Driving growth in adversity
Times are tough, but high-performing utilities are managing to grow beyond their traditional products and services and seize new opportunities in new markets. What’s their secret to thriving when others are just surviving? Alain Bollack reports.
The financial crisis changed the game for power and utility companies (P&Us), with many battling to secure capital to fund new investment in volatile economic conditions.
But some high-performing utilities (HPs) have managed to actually grow beyond their traditional markets to secure new customers, enter new markets and develop new products and services.
Four drivers of success
In our latest report, we examined how these HPs have been more successful in identifying and responding to opportunities.
We found that their ability to out-perform their peers comes from executing against the four drivers of competitive success:
- Operational agility: moving beyond a commodity service
- Cost competitiveness: focusing on all cost and revenue drivers
- Stakeholder confidence: telling the right story in the right way
- Customer reach: extending from tax payer to valued customer
Fresh faces bring agility
When focusing on improvements to their operational agility, high-performing P&Us are making changes to their core business model. An industry once dominated by engineers and technicians is beginning to understand that thriving in the current environment requires a broader skillset.
HPs are investing heavily in people, bringing in innovators, marketers and those with extensive financial services experience. They are also building an “eco-system” of business partners to ensure they have well-rounded knowledge and skills.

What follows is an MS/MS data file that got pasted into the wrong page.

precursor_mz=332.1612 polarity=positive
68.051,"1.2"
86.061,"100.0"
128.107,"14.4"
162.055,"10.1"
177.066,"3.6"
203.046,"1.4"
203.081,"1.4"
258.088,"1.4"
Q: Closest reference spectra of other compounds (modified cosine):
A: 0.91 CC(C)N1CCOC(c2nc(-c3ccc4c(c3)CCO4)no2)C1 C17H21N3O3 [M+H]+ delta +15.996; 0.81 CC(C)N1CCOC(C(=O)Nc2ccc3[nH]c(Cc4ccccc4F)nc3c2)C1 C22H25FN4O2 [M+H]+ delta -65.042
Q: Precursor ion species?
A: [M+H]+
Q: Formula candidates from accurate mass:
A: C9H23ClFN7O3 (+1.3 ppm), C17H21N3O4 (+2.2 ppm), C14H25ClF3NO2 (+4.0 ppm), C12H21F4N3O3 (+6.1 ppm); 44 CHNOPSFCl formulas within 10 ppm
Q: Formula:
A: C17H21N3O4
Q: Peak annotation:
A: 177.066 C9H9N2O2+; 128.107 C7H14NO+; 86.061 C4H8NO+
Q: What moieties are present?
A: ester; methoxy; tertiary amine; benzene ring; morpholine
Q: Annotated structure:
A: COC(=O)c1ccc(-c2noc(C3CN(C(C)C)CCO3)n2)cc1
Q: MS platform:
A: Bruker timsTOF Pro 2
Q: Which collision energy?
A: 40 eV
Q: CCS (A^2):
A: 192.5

While not neglecting the fundamental technical skills required to “keep the lights on,” utilities are shifting their mindset to go beyond providing a basic service to thinking more creatively and responding quickly to changes.
Competing on cost more challenging
Achieving differentiation based on cost competitiveness is more challenging for P&Us than for companies in many other sectors. Most of the costs that make up the end-user price – the costs of buying or generating energy, transporting and distributing it, and taxes – are beyond the control of most companies.
This makes it more important that utilities seek to execute against the other three drivers of success.
Boosting stakeholder confidence
According to our research, HPs are communicating more effectively to internal and external audiences, using engagement to boost stakeholder confidence.
This confidence within and about the organization is more important as the industry endures its “perfect storm” of multiple, large-scale changes that will require significant investment and consumer support.
The ongoing transformation of the power and utilities sector (through, for example, infrastructure upgrades and smart meters) cannot take place if external and internal stakeholders are not on board.
HPs are boosting shareholder confidence through:
- Going beyond minimal compliance requirements and giving more information on risk, investment and operational performance
- Engaging with their workforce to motivate and foster feelings of ownership
- Being open and transparent about potential problems, but only if and when the plan to overcome the problem is clear